For example, the cities of Boise and Coeur d’ Alene do not require contractors to be licensed. However, the city of Pocatello has 13 different contractor licenses that may be required depending on the type of work you are doing.
No matter where you live, it’s always best to check your local municipality to make sure you’re following all the licensing and registration rules and requirements to operate above-board and keep your payments protected.
Penalties for not being licensed
Unlicensed contractors are subject to civil penalties if they are caught working without a contractor’s license. The financial amount of the penalties is not specified.
Contractors working on public works projects without a public works license are also subject to administrative assessments.
In the state of Idaho, contractors need to be licensed to protect their payment and mechanics lien rights. Here it also pays to check whether the contractors above you are licensed —n since knowledge of an unlicensed contractor can cause you to lose your lien rights. General contractors should check all of their subcontractors to make sure they are properly licensed as well.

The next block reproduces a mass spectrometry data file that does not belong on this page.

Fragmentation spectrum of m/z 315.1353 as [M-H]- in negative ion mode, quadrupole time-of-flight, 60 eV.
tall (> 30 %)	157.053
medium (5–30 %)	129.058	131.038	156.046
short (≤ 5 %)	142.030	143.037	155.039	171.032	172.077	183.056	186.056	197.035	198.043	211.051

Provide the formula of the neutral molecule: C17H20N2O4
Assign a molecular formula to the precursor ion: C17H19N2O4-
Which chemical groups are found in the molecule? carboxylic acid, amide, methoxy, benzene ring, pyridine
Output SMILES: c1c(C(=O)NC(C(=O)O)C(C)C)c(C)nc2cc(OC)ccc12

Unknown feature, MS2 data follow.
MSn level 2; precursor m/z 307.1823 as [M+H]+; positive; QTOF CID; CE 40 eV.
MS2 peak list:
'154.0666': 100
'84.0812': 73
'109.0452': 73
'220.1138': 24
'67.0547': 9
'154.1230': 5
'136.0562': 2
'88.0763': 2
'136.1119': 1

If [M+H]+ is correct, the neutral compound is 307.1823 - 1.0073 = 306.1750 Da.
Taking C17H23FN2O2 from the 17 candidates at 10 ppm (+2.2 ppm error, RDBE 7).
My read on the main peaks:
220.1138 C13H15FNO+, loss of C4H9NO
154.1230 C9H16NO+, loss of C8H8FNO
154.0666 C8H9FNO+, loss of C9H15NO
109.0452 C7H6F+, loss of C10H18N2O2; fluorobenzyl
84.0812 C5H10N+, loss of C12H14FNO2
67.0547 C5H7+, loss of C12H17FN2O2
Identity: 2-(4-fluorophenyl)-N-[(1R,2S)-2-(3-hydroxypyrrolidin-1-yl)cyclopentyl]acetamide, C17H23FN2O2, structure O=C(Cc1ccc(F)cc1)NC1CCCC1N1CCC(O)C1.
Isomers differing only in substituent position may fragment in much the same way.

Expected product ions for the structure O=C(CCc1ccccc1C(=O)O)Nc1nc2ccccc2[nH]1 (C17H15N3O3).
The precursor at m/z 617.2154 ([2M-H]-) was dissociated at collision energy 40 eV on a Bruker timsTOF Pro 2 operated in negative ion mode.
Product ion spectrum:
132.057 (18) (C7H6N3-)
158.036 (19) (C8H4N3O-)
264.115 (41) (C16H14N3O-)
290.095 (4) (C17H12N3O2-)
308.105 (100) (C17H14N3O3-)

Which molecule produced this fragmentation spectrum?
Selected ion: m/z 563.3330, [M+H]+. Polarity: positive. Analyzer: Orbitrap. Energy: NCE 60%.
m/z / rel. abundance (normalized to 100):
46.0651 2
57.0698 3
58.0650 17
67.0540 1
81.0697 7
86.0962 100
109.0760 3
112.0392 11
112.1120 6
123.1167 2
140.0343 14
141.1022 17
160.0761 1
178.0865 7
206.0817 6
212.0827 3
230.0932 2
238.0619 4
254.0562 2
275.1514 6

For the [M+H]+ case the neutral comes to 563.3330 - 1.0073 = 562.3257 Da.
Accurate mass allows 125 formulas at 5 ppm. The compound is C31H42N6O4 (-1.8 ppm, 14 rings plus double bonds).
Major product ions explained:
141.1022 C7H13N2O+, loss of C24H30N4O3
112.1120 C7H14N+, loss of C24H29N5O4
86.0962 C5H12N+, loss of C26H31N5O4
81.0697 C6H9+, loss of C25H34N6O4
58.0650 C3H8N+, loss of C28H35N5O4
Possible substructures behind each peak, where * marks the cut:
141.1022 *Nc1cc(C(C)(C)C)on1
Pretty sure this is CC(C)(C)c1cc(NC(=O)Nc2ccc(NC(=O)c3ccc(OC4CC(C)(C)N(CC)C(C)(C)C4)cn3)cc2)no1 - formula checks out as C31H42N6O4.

If you’re working on a residential project in Idaho, general contractors must send a Residential Disclosure Notice before entering into a contract for more than $2,000. Other contractors aren’t required to send a preliminary notice before filing a mechanics lien. However, it’s advisable to send preliminary notices before every project. Sending such a notice can reduce payment problems and help you get paid faster.
If payment problems do arise, contractors have 90 days after work is finished to file a lien.